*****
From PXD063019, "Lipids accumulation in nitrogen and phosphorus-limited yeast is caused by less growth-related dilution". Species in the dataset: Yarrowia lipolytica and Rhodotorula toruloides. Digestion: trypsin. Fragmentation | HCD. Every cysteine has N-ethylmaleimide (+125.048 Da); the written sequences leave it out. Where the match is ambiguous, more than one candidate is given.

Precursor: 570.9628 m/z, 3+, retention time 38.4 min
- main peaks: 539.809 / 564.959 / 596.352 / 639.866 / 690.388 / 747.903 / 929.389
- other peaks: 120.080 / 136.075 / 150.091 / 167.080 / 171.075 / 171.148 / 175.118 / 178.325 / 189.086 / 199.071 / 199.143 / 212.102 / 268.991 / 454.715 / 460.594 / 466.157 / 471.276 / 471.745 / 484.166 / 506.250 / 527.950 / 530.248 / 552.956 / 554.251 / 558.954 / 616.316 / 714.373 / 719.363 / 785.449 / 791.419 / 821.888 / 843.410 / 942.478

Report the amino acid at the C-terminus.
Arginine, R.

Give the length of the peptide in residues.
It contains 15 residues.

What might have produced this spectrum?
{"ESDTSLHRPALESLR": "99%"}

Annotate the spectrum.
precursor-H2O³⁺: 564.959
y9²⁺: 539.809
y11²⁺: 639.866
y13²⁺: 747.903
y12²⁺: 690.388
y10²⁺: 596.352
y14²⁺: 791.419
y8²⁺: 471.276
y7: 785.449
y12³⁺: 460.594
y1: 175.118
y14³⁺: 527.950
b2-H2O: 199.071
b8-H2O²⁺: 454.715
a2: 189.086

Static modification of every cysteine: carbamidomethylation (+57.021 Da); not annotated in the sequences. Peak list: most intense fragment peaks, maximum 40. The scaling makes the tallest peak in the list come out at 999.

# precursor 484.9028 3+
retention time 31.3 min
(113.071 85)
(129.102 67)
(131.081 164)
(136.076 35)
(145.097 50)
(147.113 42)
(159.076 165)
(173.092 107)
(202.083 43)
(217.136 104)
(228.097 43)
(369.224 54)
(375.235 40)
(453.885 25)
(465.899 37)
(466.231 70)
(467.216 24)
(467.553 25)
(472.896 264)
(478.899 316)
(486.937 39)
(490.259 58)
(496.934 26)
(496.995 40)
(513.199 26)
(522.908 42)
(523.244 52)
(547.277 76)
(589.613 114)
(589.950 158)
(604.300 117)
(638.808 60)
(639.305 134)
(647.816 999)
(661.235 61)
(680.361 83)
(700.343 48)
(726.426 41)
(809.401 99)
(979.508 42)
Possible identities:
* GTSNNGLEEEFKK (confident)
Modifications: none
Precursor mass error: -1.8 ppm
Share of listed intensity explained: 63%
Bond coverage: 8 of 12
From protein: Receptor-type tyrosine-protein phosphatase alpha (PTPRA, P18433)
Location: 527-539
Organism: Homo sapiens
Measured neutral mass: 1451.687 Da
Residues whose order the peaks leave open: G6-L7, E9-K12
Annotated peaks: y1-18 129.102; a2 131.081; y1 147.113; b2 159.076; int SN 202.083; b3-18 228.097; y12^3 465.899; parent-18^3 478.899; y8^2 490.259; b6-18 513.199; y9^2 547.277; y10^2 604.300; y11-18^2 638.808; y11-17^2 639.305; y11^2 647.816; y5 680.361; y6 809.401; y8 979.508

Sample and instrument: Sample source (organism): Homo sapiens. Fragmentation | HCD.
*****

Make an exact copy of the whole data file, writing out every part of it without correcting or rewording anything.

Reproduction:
From PXD063019, "Lipids accumulation in nitrogen and phosphorus-limited yeast is caused by less growth-related dilution". Species in the dataset: Yarrowia lipolytica and Rhodotorula toruloides. Digestion: trypsin. Fragmentation | HCD. Every cysteine has N-ethylmaleimide (+125.048 Da); the written sequences leave it out. Where the match is ambiguous, more than one candidate is given.

Precursor: 570.9628 m/z, 3+, retention time 38.4 min
- main peaks: 539.809 / 564.959 / 596.352 / 639.866 / 690.388 / 747.903 / 929.389
- other peaks: 120.080 / 136.075 / 150.091 / 167.080 / 171.075 / 171.148 / 175.118 / 178.325 / 189.086 / 199.071 / 199.143 / 212.102 / 268.991 / 454.715 / 460.594 / 466.157 / 471.276 / 471.745 / 484.166 / 506.250 / 527.950 / 530.248 / 552.956 / 554.251 / 558.954 / 616.316 / 714.373 / 719.363 / 785.449 / 791.419 / 821.888 / 843.410 / 942.478

Report the amino acid at the C-terminus.
Arginine, R.

Give the length of the peptide in residues.
It contains 15 residues.

What might have produced this spectrum?
{"ESDTSLHRPALESLR": "99%"}

Annotate the spectrum.
precursor-H2O³⁺: 564.959
y9²⁺: 539.809
y11²⁺: 639.866
y13²⁺: 747.903
y12²⁺: 690.388
y10²⁺: 596.352
y14²⁺: 791.419
y8²⁺: 471.276
y7: 785.449
y12³⁺: 460.594
y1: 175.118
y14³⁺: 527.950
b2-H2O: 199.071
b8-H2O²⁺: 454.715
a2: 189.086

Static modification of every cysteine: carbamidomethylation (+57.021 Da); not annotated in the sequences. Peak list: most intense fragment peaks, maximum 40. The scaling makes the tallest peak in the list come out at 999.

# precursor 484.9028 3+
retention time 31.3 min
(113.071 85)
(129.102 67)
(131.081 164)
(136.076 35)
(145.097 50)
(147.113 42)
(159.076 165)
(173.092 107)
(202.083 43)
(217.136 104)
(228.097 43)
(369.224 54)
(375.235 40)
(453.885 25)
(465.899 37)
(466.231 70)
(467.216 24)
(467.553 25)
(472.896 264)
(478.899 316)
(486.937 39)
(490.259 58)
(496.934 26)
(496.995 40)
(513.199 26)
(522.908 42)
(523.244 52)
(547.277 76)
(589.613 114)
(589.950 158)
(604.300 117)
(638.808 60)
(639.305 134)
(647.816 999)
(661.235 61)
(680.361 83)
(700.343 48)
(726.426 41)
(809.401 99)
(979.508 42)
Possible identities:
* GTSNNGLEEEFKK (confident)
Modifications: none
Precursor mass error: -1.8 ppm
Share of listed intensity explained: 63%
Bond coverage: 8 of 12
From protein: Receptor-type tyrosine-protein phosphatase alpha (PTPRA, P18433)
Location: 527-539
Organism: Homo sapiens
Measured neutral mass: 1451.687 Da
Residues whose order the peaks leave open: G6-L7, E9-K12
Annotated peaks: y1-18 129.102; a2 131.081; y1 147.113; b2 159.076; int SN 202.083; b3-18 228.097; y12^3 465.899; parent-18^3 478.899; y8^2 490.259; b6-18 513.199; y9^2 547.277; y10^2 604.300; y11-18^2 638.808; y11-17^2 639.305; y11^2 647.816; y5 680.361; y6 809.401; y8 979.508

Sample and instrument: Sample source (organism): Homo sapiens. Fragmentation | HCD.